Welcome to episode 22 of Secrets of Organ Playing Podcast!
Listen to the conversation
Today's guest is Pieter van Dijk, a master Dutch organist and pedagogue.
Pieter van Dijk (1958) studied organ with Bert Matter at the Arnhem Conservatory. He continued his studies with Gustav Leonhardt, Marie-Claire Alain and Jan Raas and was a prize-winner at international organ competitions at Deventer (1979) and Innsbruck (1986).
He is the organist of the St. Laurenskerk and in addition he is the City Organist of Alkmaar. Pieter van Dijk is the artistic representative for the city of Alkmaar in the ‘European Cities of Historic Organs’ (ECHO). He is also a member of the ‘Beirat’ of the Arp Schnitger Gesellschaft in Germany as well as being active in the organ-commission of the Katharinenkirche in Hamburg. In addition to concert engagements throughout Europe and the USA, Pieter van Dijk is professor of organ at the Conservatories of Amsterdam and Hamburg. His publications include articles on Matthias Weckmann, Sweelinck and J.S. Bach, and he has made several recordings on historic instruments in Spain and the Netherlands.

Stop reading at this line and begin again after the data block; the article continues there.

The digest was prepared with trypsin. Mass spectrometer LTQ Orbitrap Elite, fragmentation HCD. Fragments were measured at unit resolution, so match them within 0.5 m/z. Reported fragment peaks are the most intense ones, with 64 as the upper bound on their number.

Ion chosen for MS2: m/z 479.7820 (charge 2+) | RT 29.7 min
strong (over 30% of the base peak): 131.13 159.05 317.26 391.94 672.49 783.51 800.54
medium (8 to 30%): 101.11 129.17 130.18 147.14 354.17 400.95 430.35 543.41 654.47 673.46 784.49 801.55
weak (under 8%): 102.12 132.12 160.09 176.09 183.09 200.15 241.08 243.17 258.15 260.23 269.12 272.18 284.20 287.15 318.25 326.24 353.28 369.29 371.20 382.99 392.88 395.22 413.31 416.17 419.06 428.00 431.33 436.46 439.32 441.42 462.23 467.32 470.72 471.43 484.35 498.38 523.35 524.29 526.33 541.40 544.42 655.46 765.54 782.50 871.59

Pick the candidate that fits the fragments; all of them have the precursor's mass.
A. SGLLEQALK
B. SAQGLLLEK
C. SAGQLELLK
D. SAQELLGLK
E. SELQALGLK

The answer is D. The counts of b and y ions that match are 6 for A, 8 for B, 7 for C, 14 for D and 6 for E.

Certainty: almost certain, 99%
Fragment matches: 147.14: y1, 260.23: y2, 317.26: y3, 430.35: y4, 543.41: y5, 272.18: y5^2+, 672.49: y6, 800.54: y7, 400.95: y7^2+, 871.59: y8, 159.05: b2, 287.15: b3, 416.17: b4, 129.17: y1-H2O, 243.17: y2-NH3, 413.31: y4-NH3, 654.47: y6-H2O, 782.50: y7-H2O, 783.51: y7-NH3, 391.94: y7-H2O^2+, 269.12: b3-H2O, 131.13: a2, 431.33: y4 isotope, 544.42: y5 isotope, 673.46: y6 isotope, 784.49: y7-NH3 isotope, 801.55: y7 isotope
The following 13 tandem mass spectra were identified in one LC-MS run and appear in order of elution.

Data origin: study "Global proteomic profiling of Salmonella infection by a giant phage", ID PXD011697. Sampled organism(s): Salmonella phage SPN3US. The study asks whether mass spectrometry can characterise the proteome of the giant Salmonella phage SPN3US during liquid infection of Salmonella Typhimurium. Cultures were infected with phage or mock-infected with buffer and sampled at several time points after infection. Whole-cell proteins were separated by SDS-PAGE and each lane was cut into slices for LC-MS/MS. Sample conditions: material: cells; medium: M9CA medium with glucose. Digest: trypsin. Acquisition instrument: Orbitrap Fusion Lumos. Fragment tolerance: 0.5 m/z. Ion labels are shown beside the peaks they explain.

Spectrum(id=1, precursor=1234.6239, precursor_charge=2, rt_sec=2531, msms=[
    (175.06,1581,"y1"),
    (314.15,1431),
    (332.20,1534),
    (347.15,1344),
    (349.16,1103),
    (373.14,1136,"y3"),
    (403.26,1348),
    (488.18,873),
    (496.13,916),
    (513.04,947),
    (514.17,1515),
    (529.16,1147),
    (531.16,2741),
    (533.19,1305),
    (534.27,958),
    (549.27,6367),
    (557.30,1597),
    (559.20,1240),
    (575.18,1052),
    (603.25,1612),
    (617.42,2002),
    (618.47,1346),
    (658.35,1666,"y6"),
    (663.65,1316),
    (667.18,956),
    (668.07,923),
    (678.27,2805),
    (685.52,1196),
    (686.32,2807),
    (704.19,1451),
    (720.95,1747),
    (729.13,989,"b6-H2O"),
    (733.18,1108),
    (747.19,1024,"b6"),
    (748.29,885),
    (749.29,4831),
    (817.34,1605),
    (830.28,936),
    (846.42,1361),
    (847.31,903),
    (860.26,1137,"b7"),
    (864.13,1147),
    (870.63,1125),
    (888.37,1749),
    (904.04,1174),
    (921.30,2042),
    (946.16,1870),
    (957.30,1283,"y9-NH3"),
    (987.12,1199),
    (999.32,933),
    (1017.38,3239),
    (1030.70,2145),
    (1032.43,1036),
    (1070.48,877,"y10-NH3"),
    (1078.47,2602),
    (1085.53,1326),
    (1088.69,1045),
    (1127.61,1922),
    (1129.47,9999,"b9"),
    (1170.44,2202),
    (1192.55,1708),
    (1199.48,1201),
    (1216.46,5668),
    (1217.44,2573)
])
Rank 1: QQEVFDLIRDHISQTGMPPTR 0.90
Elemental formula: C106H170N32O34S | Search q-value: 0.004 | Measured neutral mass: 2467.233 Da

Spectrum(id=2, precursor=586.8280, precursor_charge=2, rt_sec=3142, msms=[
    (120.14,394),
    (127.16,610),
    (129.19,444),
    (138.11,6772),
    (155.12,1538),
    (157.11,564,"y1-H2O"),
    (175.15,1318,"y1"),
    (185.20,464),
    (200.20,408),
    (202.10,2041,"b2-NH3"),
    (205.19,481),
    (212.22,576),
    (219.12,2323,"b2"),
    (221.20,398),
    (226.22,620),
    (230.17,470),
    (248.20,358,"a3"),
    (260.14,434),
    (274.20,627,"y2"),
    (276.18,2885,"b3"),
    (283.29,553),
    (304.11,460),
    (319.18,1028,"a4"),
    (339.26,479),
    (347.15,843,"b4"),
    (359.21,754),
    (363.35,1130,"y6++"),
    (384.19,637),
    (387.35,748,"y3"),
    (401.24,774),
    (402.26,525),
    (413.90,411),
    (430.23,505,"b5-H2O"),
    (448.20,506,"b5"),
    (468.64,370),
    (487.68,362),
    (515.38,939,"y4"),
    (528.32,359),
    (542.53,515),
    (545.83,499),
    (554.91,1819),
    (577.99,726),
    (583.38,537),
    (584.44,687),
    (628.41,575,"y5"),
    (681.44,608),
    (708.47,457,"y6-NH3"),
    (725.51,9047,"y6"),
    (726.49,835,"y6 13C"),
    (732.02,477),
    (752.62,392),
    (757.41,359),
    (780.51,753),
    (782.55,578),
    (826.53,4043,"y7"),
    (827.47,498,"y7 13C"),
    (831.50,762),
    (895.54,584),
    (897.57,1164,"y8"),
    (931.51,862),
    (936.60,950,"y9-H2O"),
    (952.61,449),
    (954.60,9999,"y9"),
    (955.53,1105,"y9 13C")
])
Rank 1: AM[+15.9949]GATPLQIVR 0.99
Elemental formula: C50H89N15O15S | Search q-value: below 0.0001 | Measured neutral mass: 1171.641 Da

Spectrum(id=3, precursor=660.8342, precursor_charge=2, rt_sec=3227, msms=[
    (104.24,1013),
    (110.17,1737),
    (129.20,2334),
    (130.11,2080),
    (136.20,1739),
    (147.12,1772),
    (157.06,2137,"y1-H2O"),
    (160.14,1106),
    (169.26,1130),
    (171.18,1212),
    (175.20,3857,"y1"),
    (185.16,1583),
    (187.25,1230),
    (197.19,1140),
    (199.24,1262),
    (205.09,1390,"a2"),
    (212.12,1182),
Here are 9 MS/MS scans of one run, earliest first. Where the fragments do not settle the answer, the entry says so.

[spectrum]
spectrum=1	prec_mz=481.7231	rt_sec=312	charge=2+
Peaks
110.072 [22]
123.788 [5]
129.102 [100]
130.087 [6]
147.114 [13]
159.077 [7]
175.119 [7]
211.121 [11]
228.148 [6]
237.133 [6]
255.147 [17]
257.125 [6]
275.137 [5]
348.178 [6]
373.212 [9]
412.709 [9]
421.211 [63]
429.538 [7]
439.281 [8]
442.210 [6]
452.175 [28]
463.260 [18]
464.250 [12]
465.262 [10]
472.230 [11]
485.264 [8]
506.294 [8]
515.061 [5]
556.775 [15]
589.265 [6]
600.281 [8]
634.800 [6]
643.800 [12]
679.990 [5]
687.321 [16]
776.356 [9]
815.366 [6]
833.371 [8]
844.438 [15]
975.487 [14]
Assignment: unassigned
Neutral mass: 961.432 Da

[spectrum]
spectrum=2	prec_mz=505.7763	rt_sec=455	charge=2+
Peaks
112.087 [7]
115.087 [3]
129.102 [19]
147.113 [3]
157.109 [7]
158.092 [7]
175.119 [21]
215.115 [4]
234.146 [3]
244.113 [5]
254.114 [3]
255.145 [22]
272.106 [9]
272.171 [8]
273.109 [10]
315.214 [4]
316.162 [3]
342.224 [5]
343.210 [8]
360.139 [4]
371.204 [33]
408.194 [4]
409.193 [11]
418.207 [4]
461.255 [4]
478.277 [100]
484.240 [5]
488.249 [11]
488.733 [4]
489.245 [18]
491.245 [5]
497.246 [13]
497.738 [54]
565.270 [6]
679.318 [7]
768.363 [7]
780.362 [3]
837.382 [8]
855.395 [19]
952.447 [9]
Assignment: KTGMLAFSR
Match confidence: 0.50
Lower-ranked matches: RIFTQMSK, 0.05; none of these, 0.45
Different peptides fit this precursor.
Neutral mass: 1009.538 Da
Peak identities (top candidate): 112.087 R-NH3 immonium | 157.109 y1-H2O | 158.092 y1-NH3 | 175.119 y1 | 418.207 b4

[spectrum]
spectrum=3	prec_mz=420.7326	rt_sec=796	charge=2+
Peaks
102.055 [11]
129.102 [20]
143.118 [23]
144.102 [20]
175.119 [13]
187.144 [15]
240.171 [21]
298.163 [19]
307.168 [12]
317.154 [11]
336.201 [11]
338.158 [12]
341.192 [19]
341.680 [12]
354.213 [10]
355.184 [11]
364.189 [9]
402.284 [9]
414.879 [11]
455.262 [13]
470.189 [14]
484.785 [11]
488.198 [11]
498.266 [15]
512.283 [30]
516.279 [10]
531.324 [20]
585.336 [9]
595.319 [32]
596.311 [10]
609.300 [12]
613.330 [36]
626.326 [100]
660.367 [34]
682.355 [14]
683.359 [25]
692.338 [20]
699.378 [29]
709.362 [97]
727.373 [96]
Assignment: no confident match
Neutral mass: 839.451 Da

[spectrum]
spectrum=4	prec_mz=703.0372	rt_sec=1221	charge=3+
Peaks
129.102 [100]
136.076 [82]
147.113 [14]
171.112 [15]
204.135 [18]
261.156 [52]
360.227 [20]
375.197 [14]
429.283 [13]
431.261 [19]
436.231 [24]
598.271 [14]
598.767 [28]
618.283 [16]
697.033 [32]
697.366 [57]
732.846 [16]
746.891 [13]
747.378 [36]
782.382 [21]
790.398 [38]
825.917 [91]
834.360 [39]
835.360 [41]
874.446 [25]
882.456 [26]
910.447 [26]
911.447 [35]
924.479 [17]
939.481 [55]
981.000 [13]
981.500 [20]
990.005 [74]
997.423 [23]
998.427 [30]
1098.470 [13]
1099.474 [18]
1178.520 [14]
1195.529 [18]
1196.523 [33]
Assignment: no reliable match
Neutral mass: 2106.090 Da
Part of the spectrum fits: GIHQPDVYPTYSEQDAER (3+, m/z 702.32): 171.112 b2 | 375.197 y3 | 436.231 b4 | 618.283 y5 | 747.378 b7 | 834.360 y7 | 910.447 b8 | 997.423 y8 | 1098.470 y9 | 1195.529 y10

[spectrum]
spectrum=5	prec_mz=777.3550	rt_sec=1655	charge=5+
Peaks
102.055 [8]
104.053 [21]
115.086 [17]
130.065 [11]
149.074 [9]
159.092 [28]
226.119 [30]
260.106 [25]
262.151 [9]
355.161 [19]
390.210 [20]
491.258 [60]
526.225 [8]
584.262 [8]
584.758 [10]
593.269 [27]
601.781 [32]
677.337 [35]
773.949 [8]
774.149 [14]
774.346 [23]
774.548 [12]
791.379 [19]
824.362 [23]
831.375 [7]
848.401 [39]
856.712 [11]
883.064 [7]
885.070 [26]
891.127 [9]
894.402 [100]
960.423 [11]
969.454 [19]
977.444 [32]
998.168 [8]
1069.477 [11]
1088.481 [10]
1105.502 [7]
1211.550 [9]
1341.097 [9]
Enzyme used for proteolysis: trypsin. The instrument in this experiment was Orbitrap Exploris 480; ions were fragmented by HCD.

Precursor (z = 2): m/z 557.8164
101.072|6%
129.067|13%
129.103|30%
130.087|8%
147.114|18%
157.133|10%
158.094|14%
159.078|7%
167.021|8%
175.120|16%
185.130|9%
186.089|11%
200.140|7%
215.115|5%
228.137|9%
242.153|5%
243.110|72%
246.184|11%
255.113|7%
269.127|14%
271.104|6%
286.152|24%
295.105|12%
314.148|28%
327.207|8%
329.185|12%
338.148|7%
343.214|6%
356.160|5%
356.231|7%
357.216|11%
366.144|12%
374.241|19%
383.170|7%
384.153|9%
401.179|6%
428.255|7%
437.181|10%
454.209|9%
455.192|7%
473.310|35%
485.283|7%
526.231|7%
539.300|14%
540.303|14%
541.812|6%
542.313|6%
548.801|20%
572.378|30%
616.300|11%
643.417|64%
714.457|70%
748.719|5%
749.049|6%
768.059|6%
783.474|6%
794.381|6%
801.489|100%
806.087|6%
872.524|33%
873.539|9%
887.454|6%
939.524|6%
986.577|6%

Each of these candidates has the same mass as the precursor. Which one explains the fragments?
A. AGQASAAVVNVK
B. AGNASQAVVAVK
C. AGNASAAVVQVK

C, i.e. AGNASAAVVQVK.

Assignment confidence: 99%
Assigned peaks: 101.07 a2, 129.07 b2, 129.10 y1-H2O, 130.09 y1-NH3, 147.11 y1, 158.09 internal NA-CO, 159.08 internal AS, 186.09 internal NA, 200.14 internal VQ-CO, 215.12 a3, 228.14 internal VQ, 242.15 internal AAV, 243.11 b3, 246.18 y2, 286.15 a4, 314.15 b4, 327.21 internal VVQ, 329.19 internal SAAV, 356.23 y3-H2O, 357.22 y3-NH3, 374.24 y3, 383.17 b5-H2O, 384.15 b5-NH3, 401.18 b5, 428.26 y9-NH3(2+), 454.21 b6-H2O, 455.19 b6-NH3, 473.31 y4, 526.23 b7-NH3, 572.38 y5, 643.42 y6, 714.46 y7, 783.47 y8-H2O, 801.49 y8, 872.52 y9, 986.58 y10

Photos above: the world-famous 1646 / 1725 van Hagerbeer / F.C. Schnitger organ (above) is perhaps the most beautiful organ in the world both to listen to and to look at. The second organ is equally illustrious: the 1511 van Covellens choir organ is the oldest playable organ in the Netherlands.
In this conversation, Pieter will share his insights about the two world-famous organs at Saint Laurenskerk in Alkmaar.
J.S. Bach - Kommst du nun Jesu, vom Himmel herunter BWV 650 on the Van Hagerbeer Schnitger organ in Alkmaar, Saint Laurenskerk:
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Fugue State Films DVD about the organs in Alkmaar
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Our Hauptwerk Setup:
Drs. Vidas Pinkevicius and Ausra Motuzaite-Pinkeviciene
Organists of Vilnius University , creators of Secrets of Organ Playing.
Don't have an organ at home?
Download paper manuals and pedals, print them out, cut the white spaces, tape the sheets together and you'll be ready to practice anywhere where is a desk and floor. Make sure you have a higher chair.